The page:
obvious." So we came back here to get some
    real facts so that Righty would shut-up.

    Righty always wanted the "well" to bottom-out
    at a zero of some sort, but instead of admitting
    being wrong...has now started researching the
    "best" material to under-water-basket-weave in
    the bathtub with its' rubber-duckies.

    Thanks again everyone...then you say,
    "glad to be of help."
     
  9. Feb 7, 2014 #8
    I've pondered the posts by PeterDonis and WannaBeNewton
    and am proud to say that I totally believe that a light
    beam transmitted from the center of the Earth would be
    redshifted when received at the surface. But now I
    wonder if the radial distribution of matter density
    would have any affect on the total redshift. I'm
    thinking that the gravitational potential at the center
    would be the same if the total mass of the Earth was the
    same for any possible radial distribution of matter;
    including the case where the density would increase
    from the center to the surface.
     
  10. Feb 8, 2014 #9

    PeterDonis

    User Avatar
    2016 Award

    Staff: Mentor

    If the total mass is the same, the density distribution won't affect the total redshift from the center to the surface. But it will affect the details of how the redshift changes as you go from the center to the surface. The redshift at any radius from the surface depends on the total mass inside that radius; changing the density distribution will change the total mass inside a given radius in the Earth's interior.
     
  11. Feb 8, 2014 #10
    And what about if the Earth was a hollow spherical shell?
    Would all clocks float inside and all run the same speed
    identical with the speed they would have run at the center
    of a real Earth? I'm thinking yes.
     
  12. Feb 8, 2014 #11

    WannabeNewton

    User Avatar
    Science Advisor

    Yes for the most part however I'm unsure about whether the tick rate would be identical to that of a clock placed at the center of a solid sphere of uniform density-I'll have to check and get back to you on that. Also, the clocks will run at different rates when compared to clocks outside the shell.
     
  13. Feb 8, 2014 #12

    PeterDonis

    User Avatar
    2016 Award

    Staff: Mentor

    Actually, on thinking this over, I'm no longer sure it's true. The redshift factor depends on the pressure as well as the density, and changing the density distribution will change the pressure distribution as well. It's not clear to me from looking at the equations (which are in this post on my PF blog) that the changes will always work out to keep the redshift factor at the center the same.
     
  14. Feb 8, 2014 #13

    PeterDonis

    User Avatar
    2016 Award

    Staff: Mentor

    Same comment here as in the post I just made on the solid sphere case.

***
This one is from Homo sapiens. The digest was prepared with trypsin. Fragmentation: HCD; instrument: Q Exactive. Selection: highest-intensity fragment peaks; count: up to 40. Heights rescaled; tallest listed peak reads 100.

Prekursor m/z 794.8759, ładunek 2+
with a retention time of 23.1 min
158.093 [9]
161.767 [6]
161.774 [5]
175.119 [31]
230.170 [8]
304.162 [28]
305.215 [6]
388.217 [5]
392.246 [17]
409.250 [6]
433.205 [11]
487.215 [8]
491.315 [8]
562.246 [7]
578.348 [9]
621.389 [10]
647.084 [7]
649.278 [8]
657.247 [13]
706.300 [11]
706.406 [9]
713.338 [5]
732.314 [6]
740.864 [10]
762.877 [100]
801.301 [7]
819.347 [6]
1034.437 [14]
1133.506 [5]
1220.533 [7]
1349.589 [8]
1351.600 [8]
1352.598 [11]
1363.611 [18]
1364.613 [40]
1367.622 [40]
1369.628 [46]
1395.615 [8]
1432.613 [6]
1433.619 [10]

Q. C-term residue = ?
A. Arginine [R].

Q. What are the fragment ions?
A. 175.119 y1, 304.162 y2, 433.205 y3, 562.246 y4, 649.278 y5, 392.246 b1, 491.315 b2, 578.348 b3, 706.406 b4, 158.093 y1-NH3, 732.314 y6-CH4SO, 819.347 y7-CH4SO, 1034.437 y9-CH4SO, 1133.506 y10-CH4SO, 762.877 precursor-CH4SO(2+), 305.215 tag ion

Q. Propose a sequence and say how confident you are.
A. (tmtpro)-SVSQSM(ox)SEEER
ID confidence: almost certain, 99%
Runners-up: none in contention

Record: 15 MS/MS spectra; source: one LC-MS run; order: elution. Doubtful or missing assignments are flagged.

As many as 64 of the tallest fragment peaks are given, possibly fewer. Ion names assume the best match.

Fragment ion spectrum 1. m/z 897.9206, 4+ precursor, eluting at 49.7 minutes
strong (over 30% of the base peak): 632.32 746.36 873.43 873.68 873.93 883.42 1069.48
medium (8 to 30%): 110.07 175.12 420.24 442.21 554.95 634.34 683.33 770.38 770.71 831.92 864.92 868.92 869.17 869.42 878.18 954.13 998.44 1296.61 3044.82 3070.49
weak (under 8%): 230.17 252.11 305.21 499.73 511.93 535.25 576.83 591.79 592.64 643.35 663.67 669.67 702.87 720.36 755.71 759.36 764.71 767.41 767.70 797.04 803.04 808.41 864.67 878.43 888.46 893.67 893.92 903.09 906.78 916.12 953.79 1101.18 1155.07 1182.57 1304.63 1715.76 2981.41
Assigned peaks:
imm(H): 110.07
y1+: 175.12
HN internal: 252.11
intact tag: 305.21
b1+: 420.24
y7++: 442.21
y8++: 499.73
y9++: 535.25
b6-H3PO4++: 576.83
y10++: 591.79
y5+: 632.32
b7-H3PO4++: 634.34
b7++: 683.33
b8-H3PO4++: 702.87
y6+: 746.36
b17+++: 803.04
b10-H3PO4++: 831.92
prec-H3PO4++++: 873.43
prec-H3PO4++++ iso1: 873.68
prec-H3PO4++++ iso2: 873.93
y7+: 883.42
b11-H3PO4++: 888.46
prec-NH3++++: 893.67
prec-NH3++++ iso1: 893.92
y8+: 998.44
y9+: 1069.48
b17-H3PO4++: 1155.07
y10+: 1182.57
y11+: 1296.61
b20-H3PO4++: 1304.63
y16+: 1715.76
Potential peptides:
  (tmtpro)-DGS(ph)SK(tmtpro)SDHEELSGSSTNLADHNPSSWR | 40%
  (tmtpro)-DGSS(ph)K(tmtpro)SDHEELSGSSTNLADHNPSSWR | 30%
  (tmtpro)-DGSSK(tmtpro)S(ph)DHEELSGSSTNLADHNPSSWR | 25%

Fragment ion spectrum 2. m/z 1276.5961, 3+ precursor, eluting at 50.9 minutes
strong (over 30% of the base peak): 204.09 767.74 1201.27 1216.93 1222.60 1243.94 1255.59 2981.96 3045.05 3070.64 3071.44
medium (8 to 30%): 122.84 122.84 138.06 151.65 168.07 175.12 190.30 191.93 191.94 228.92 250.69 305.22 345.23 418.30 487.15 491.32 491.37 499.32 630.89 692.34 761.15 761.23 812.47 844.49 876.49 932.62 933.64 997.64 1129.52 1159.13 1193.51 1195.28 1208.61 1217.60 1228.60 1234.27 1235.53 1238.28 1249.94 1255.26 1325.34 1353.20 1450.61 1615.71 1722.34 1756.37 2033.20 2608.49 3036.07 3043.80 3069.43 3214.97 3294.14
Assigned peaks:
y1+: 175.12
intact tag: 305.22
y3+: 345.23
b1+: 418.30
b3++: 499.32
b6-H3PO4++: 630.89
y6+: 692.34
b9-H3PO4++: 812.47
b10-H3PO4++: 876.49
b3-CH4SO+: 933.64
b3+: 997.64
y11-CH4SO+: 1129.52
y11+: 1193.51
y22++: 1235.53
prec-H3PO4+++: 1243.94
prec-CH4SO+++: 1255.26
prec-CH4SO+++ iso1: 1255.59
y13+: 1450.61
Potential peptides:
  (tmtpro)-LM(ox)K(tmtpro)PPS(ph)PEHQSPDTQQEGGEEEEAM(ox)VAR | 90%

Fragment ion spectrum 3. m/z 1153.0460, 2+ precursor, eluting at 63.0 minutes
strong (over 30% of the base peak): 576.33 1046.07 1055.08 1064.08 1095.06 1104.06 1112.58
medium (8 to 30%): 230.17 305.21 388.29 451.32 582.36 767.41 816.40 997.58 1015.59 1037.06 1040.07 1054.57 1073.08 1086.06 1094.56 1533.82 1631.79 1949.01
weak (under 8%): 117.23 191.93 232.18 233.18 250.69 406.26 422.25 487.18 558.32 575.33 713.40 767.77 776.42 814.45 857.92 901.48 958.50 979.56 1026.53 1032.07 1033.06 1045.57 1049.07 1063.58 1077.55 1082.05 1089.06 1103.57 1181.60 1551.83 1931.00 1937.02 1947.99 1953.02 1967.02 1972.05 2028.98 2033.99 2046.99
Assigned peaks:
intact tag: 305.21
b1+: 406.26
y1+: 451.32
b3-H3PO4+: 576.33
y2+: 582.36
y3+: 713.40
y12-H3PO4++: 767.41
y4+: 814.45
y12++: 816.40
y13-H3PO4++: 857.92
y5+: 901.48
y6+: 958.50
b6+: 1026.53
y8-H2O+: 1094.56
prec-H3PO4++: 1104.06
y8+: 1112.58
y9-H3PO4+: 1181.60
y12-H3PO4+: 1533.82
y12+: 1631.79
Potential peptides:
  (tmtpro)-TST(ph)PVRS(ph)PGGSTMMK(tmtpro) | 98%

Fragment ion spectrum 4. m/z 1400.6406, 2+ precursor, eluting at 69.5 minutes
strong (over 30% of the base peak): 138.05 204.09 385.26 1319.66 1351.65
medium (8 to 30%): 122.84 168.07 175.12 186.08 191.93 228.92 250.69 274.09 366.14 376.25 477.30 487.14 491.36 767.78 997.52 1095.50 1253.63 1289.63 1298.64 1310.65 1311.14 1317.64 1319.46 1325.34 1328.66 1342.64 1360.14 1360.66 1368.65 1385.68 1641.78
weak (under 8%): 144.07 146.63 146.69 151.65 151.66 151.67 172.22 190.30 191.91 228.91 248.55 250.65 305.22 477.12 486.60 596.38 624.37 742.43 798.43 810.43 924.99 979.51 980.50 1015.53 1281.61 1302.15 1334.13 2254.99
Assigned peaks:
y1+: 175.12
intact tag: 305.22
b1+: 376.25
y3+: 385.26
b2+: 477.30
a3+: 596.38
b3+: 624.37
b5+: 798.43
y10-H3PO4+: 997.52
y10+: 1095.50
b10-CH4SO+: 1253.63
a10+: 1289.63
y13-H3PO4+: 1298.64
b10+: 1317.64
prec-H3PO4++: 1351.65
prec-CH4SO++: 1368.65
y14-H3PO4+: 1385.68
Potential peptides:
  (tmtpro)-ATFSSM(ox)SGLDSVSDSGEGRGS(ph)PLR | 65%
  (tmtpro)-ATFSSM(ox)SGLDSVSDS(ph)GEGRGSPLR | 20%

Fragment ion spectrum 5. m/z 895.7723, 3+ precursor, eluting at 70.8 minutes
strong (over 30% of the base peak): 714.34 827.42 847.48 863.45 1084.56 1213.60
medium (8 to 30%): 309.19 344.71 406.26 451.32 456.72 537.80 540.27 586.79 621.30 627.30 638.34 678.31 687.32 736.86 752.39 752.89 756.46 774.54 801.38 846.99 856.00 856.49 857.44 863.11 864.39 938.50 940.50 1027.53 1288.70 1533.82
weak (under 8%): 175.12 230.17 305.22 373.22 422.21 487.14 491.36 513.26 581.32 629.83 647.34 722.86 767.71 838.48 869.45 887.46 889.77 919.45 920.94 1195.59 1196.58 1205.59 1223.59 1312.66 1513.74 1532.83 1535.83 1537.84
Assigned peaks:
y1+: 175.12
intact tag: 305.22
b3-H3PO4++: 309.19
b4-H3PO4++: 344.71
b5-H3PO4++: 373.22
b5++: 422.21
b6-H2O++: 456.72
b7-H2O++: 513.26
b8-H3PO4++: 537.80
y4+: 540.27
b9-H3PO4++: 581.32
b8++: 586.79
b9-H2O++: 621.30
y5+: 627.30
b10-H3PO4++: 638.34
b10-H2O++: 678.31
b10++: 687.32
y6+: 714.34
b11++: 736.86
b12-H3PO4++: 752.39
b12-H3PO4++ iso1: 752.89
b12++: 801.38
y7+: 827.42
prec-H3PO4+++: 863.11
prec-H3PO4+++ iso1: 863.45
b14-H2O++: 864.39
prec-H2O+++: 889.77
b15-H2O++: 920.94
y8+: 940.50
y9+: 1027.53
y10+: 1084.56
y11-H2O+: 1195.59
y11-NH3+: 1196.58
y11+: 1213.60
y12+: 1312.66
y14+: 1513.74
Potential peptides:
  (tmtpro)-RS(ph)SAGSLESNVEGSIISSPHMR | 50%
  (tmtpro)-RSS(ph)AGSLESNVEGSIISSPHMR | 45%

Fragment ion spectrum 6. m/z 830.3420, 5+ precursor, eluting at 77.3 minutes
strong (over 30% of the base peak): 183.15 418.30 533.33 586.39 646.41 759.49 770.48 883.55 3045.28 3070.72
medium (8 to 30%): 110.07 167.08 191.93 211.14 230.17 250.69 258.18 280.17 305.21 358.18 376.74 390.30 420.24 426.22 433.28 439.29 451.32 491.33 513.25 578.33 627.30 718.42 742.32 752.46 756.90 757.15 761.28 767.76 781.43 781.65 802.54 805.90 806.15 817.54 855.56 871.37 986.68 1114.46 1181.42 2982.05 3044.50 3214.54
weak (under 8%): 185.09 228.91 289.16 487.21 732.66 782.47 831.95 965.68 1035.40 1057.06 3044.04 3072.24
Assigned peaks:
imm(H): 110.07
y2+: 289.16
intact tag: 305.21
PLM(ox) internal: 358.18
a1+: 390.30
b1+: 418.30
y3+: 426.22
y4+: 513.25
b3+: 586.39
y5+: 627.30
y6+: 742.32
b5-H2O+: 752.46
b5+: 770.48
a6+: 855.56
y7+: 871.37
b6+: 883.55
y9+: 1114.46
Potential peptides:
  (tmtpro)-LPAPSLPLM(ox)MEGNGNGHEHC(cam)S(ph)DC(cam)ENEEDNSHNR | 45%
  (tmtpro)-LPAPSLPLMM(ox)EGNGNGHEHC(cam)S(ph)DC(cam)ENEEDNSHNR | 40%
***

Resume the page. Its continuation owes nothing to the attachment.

15. Feb 8, 2014 #14
    Yes, now we're making some progress. If the hollow sphere contained
    a gas, there might be enough pressure at the center to liquefy or
    even solidify the gas.
     
  16. Feb 8, 2014 #15

    PeterDonis

    User Avatar
    2016 Award

    Staff: Mentor

    If the hollow sphere contains a gas, it's not vacuum inside, so spacetime inside will not be flat. For spacetime inside the hollow sphere to be flat (i.e., for clocks everywhere inside to go at the same rate), it has to be vacuum inside.
     
  17. Feb 8, 2014 #16
    And what if there was a gas inside? Would it become a Bose condensate...just sayin'?
     
  18. Feb 9, 2014 #17

    PeterDonis

    User Avatar
    2016 Award

    Staff: Mentor

    It would depend on the details. Off the top of my head, I would say that if the spherical shell is exerting enough inward pressure on the gas inside to turn it into a Bose-Einstein condensate, the shell probably can't support itself against its own weight and it will implode. In fact, even if the shell exerts enough pressure to liquefy the gas, it probably can't support itself against its own weight, because if the shell is exerting inward pressure on the gas inside at all, that means it's not in equilibrium. But I would have to look at the detailed math to be sure.
     
  19. Feb 9, 2014 #18
    In the case of a vacuum, is the rate of ticking of clocks
    inside of the shell the same as it would have been for
    a clock ticking at the center of real Earth? This would
    be both a fascinating and elegant result...wouldn't you say?
     
  20. Feb 9, 2014 #19

    WannabeNewton

    User Avatar
    Science Advisor

    Even if the Earth is modeled as a solid sphere of uniform density that would not be true. For a thin spherical shell, clocks at rest inside of the shell tick at the same rate as a clock at rest on the shell itself because the gravitational potential is everywhere constant inside of the shell, fixed by the gravitational potential of the shell itself. For a solid sphere of uniform density in the weak field limit on the other hand, a clock at rest at the center ticks at a different rate than a clock at rest on the surface, as shown in post #3.
     
  21. Feb 9, 2014 #20
    I feel that "fascinating and elegant" just got thrown out with the
    wash-water. Do you mean that the potential well for a hollow-
    shell , the same mass as the Earth, and the same outer surface
    radius, would be shallower than the potential well of a solid
    Earth? That dense thin shells don't redshift as much as less-
    dense thick shells do? I guess I was just hoping that the work
    to go through a dense thin shell would be equivalent to the work
    to go through a less-dense thick shell. I'm thinking I need some
    "hand-holding" again.
     
Know someone interested in this topic? Share this thread via Reddit, Google+, Twitter, or Facebook